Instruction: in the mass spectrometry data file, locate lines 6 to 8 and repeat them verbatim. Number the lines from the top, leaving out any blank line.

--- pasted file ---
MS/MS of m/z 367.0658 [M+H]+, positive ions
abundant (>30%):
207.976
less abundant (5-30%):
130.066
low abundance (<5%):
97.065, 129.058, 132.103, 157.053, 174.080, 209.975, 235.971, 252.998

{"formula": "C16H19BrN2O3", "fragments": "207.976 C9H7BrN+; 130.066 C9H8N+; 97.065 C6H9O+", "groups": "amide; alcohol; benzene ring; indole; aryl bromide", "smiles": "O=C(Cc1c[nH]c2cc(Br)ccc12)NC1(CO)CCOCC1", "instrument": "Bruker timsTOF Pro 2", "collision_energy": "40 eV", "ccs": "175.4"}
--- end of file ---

low abundance (<5%):
97.065, 129.058, 132.103, 157.053, 174.080, 209.975, 235.971, 252.998

{"formula": "C16H19BrN2O3", "fragments": "207.976 C9H7BrN+; 130.066 C9H8N+; 97.065 C6H9O+", "groups": "amide; alcohol; benzene ring; indole; aryl bromide", "smiles": "O=C(Cc1c[nH]c2cc(Br)ccc12)NC1(CO)CCOCC1", "instrument": "Bruker timsTOF Pro 2", "collision_energy": "40 eV", "ccs": "175.4"}